Anthony S. Fauci, MD returns to JAMA’s Q&A series to discuss the latest developments in the COVID-19 pandemic, including the continued importance of nonpharmaceutical interventions (masking, handwashing, physical distancing) for managing rising case numbers in the US and globally.
Recorded October 28, 2020.
Topics discussed in this interview: 0:00 Introduction 0:20 NAM Presidential Citation for Exemplary Leadership 1:19 COVID-19 numbers and excess deaths 4:05 National masking mandate 5:55 How to get people to accept masking 7:07 Herd Immunity and the Great Barrington Declaration 9:51 The holidays and airplane travel 13:44 Therapies update 17:54 Vaccines update 20:08 Vaccine distribution 22:00 Vaccine safety 24:42 How Australia has dealt with COVID-19 spikes 27:00 Acknowledgements and baseball
OvernightPresident Trump and First Lady Melania Trump announced that they have tested positive for the coronavirus. In a statement shortly thereafter, the White House physician said the Trumps “are both well at this time” and will remain at home.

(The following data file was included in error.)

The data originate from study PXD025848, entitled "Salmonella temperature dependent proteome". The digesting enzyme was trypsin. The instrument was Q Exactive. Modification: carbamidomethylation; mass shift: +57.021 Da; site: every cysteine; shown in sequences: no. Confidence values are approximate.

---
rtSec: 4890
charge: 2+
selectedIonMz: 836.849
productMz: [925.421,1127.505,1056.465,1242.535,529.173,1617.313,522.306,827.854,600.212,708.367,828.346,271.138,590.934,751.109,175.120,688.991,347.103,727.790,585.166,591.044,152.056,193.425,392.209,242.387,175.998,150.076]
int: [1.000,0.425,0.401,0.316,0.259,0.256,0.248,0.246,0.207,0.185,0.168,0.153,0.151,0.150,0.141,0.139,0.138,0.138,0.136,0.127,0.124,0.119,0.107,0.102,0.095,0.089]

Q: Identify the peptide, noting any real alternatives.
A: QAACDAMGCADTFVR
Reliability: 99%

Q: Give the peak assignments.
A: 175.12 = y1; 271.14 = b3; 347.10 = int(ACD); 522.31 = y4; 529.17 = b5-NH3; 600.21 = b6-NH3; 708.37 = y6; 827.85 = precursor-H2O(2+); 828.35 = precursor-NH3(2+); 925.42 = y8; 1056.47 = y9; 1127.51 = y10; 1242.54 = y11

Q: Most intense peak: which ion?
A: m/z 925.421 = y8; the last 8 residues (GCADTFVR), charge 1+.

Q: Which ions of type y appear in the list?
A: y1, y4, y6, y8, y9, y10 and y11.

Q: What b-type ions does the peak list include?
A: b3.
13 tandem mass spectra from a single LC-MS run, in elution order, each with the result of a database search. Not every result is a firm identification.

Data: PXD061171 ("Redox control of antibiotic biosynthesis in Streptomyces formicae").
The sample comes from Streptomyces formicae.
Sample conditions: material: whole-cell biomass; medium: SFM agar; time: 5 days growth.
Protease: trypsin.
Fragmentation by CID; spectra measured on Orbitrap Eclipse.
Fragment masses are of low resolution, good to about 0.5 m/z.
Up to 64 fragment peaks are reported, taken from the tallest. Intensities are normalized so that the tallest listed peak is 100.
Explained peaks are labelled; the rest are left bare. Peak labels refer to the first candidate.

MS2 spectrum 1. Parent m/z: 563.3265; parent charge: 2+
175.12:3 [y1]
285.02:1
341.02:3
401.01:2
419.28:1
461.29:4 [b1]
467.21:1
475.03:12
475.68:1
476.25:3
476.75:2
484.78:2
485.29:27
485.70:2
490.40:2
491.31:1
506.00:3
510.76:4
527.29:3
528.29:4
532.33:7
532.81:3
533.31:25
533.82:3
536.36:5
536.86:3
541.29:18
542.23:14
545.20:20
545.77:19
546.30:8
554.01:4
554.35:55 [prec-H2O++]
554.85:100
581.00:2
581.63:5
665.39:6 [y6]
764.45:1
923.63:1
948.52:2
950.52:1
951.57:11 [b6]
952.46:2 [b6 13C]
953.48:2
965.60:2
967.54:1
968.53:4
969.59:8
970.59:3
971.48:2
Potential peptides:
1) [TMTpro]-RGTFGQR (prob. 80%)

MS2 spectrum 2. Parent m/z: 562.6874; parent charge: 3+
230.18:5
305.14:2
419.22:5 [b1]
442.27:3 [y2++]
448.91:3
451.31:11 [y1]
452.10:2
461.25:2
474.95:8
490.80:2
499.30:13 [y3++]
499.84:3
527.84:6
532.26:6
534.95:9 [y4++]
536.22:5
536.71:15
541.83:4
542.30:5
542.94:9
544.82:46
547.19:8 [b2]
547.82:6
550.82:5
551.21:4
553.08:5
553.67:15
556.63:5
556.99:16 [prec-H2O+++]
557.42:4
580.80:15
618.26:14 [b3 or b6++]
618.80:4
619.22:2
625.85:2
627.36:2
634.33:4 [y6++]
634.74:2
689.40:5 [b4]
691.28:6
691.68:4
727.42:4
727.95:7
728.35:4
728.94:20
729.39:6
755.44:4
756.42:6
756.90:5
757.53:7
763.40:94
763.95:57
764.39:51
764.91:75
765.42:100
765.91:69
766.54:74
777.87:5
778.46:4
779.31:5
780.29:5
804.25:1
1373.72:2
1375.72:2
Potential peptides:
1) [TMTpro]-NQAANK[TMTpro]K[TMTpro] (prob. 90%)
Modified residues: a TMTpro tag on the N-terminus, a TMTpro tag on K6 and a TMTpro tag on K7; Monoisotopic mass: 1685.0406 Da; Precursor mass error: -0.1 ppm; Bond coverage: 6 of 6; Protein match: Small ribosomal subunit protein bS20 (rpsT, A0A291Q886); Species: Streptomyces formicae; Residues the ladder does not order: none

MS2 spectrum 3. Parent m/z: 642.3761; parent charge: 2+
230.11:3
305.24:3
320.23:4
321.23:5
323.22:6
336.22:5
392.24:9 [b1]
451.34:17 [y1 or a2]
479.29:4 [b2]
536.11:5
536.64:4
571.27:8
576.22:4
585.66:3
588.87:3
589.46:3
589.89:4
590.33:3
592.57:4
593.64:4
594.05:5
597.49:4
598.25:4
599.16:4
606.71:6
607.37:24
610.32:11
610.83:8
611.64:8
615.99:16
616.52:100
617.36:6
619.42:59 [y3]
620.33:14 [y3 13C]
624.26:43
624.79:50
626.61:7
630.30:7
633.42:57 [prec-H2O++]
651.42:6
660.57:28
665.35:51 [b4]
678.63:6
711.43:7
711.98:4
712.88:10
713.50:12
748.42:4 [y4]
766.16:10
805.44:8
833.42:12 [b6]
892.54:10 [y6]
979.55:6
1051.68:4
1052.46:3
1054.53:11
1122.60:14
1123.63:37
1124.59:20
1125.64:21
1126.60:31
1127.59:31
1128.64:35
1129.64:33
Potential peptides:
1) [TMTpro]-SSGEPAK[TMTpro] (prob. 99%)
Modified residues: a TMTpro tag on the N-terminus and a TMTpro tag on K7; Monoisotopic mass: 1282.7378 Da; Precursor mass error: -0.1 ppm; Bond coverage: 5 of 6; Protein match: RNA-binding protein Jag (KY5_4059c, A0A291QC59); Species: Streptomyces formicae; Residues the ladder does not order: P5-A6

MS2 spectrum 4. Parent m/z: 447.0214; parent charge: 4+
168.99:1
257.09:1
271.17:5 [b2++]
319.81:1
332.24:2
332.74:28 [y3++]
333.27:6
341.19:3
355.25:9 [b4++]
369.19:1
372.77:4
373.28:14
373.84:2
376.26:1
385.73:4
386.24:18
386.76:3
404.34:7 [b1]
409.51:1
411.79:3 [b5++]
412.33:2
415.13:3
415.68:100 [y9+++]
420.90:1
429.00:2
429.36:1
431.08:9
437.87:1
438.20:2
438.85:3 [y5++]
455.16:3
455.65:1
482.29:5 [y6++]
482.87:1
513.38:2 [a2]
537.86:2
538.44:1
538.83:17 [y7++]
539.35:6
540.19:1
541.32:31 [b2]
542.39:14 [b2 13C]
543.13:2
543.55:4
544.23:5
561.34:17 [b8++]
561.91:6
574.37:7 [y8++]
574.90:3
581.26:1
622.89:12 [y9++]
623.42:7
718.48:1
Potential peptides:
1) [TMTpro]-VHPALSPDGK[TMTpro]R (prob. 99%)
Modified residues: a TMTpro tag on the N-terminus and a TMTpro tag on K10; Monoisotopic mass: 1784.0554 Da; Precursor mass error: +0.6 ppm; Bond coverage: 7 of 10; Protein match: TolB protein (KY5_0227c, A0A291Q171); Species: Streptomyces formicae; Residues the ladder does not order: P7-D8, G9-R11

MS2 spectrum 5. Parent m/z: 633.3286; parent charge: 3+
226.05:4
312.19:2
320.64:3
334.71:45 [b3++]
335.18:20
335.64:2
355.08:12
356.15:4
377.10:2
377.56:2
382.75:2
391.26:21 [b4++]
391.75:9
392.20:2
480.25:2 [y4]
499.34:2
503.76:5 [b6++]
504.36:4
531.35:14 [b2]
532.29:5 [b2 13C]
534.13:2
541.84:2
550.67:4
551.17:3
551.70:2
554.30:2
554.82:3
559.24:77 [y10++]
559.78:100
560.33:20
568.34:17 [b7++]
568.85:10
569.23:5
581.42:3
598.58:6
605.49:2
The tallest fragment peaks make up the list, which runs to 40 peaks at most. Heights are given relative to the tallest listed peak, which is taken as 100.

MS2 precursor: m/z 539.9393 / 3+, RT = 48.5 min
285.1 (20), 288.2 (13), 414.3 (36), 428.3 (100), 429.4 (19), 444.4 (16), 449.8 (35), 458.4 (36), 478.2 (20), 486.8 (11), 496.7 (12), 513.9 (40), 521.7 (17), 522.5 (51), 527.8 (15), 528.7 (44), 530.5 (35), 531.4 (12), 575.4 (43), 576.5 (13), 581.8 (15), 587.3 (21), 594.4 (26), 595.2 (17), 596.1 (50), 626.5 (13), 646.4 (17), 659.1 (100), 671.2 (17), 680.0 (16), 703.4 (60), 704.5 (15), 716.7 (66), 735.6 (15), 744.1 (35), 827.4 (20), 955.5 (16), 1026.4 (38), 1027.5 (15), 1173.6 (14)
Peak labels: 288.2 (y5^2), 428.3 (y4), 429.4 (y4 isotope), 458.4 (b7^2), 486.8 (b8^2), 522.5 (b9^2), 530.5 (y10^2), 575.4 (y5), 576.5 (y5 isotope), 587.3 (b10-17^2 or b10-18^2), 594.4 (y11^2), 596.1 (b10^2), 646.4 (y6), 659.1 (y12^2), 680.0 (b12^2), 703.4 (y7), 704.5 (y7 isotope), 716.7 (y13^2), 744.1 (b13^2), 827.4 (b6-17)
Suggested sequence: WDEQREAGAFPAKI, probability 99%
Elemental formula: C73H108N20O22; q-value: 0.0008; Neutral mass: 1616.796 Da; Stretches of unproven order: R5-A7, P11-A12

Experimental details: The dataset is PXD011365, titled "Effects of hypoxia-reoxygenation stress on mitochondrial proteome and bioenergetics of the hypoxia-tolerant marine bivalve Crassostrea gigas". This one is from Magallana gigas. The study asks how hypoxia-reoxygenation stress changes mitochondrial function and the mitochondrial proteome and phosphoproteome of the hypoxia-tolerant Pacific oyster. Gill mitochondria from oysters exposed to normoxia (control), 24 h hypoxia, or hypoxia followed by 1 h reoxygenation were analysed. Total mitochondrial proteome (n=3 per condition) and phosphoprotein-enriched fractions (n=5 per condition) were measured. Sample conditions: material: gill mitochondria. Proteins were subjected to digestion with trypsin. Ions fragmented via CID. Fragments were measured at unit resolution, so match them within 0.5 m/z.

The president is 74 years old, which generally puts him at higher risk for severe illness from the virus, according to CDC guidelines.
Plus, the latest on the stimulus bill
And, big tech has become a bipartisan punching bag.
Guests: Axios’ Sam Baker, Alayna Treene and Ashley Gold.
As government and private money pour into the global race for a Covid-19 vaccine, drugmakers are under great pressure to keep the shot affordable while also keeping investors happy. WSJ explains what this means for the final price tag of the jabs.
Ben Boudreaux, policy researcher with the RAND Corporation, describes how contact tracing can be used to track the spread of COVID-19 and explains the differences between manual and automated contact tracing.
WASHINGTON POST (AUG 16, 2020): Researchers in the United States set an audacious goal in January to develop a coronavirus vaccine within 12 to 18 months. This would be a world record. The mumps vaccine is considered to be the fastest to move, in four years, from scientific concept to approval in 1967. The quest for an HIV vaccine continues, 36 years and counting.